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Obstructive intramural coronary amyloidosis and papillary muscle rupture
  1. D Coisne,
  2. P Corbi,
  3. P Sosner
  1. Department of Cardiology, La Miletrie University Hospital, Poitiers, France
  1. Correspondence to:
    Dr D Coisne, Department of Cardiology, La Miletrie University Hospital, Poitiers, France;


Mitral papillary muscle rupture is usually caused by ischaemia as a complication of myocardial infarction. In a 76 year old patient with no significant disease or major cardiovascular risk factors, papillary muscle rupture was caused by obstructive intramural coronary amyloidosis, an unusual cause.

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The most frequent cause of acute mitral regurgitation is ischaemic papillary muscle dysfunction or rupture complicating acute inferior myocardial infarction. Other causes described in the literature are infectious and traumatic. We report an unusual cause of papillary muscle rupture successfully operated on.


A 76 year old patient with no significant disease and no major cardiovascular risk factors was admitted urgently to a secondary hospital for acute pulmonary oedema and cardiogenic shock. Endotracheal intubation and inotropic support were required immediately. Physical examination showed a loud mitral regurgitation murmur. Except for sinus tachycardia, the ECG was normal with no ST elevation. Chest radiography showed signs of acute pulmonary oedema.

The patient was referred to our institution. Transoesophageal echocardiography showed preserved global and regional myocardial function, mild left ventricular hypertrophy, and the rupture of an anterolateral papillary muscle associated with massive mitral regurgitation (fig 1B). Coronary angiography was normal (fig 1A). The results of laboratory tests were creatine kinase 588 IU/l (normal < 200 UK/l), troponin I 22.8 ng/ml (normal < 0.5 ng/ml), and C reactive protein 21 mg/l. The patient was haemodynamically unstable and underwent mitral valve replacement with a porcine biological prosthesis (Mosaic No. 27, Medtronic Inc, Minneapolis, Minnesota, USA). Intraoperative findings confirmed the diagnosis of papillary muscle rupture caused by a focal apical necrosis. The left ventricular lateral wall did not shown any signs of ischaemia. A histopathological examination confirmed the macroscopic aspect of ischaemic papillary muscle rupture. Microscopic examination showed a large zone of cardiomyocyte coagulation. Within this necrosis, microscopy showed severe inflammatory neutrophilic leucocytosis, thick arterioles, and an extracellular deposition of amyloid fibrils that bound to Congo red and exhibited apple-green birefringence under polarised microscopy (fig 1C,D )

Figure 1

(A) Left coronary angiography showing the absence of epicardial stenosis in a left dominant coronary angiogram. (B) Transoesophageal echocardiography in two chamber view: note the mitral papillary muscle in the left atrium partly attached to the chordae. (C, D) Histopathological examination shows intramural deposition of amyloid substance that binds Congo red (C) and exhibits apple-green birefringence under polarised microscopy.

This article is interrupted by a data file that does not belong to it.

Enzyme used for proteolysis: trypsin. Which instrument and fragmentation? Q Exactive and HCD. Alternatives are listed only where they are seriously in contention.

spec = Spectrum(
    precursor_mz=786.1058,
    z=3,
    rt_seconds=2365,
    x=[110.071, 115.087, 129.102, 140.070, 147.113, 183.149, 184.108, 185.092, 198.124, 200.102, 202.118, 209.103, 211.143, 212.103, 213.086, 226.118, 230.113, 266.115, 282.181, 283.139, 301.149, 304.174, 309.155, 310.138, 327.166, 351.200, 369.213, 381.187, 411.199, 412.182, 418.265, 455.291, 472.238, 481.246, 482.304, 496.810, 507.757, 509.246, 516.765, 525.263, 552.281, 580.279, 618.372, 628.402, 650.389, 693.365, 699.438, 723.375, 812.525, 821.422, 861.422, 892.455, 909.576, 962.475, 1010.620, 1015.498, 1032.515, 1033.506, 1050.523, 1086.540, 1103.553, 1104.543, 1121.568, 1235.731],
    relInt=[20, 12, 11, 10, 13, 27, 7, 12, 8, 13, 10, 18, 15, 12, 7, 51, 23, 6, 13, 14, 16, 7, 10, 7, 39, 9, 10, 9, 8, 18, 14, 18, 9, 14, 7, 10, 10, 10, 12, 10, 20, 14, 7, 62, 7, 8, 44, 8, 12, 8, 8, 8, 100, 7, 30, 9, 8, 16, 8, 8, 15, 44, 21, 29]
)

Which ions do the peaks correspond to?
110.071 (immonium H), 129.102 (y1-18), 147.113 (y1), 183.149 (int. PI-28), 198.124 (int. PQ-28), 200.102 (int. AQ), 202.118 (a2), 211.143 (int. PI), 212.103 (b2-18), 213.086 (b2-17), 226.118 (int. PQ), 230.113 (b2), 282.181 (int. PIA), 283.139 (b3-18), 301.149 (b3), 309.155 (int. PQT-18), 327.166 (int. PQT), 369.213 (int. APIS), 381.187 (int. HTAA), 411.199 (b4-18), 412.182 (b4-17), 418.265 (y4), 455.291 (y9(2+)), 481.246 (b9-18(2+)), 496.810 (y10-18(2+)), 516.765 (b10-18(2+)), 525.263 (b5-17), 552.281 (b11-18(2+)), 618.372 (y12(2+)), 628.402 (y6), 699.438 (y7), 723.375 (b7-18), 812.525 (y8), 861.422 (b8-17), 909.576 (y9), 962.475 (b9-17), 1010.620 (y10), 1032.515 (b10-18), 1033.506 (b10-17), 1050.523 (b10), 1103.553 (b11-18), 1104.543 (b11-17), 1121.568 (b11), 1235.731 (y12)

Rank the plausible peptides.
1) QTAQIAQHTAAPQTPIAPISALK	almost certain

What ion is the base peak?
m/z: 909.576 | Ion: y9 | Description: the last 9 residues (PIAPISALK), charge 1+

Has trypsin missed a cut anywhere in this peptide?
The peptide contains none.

Six months later the patient was asymptomatic. No secondary amyloidosis was found. Serum electrophoresis, renal function, and rectal and salivary gland biopsies were normal.


Causes of mitral papillary muscle rupture are usually ischaemic1 as a complication of myocardial infraction. Non-ischaemic causes include endocarditis,2 blunt chest trauma,3 and complications during invasive procedures.4 Few cases of “spontaneous” papillary muscle rupture have been described5,6 and some patients have more general disease.7 This is the first description of a papillary muscle rupture resulting from obstructive intramural coronary amyloidosis without any other amyloidosis location. Recently Mueller and colleagues8 emphasised the role of intramural coronary deposits of amyloid substances in causing ischaemic heart disease. The incidence of this clinical pathological situation seems to be very low (22 published cases). All the cases described by Mueller and colleagues were found during necropsies or after examination of explanted hearts. The clinical presentation is usually angina or heart failure. Five patients have had an acute ischaemic event but the coronary angiogram was normal. Two cases of papillary muscle rupture with no classic cause have been described previously.5,6 Histopathology showed focal papillary muscle necrosis, and no intramural amyloidosis was described. This new case highlights the possibility that acute papillary muscle rupture can result from an obstructive intramural amyloidosis with normal epicardial coronary angiogram and without any significant diffusion of amyloidosis disease. Vascular amyloidosis is a new cause of papillary muscle rupture and may explain the so-called “spontaneous” cases. The extent of intramural amyloid deposits can lead to large differences in the clinical presentation of this cardiac disease.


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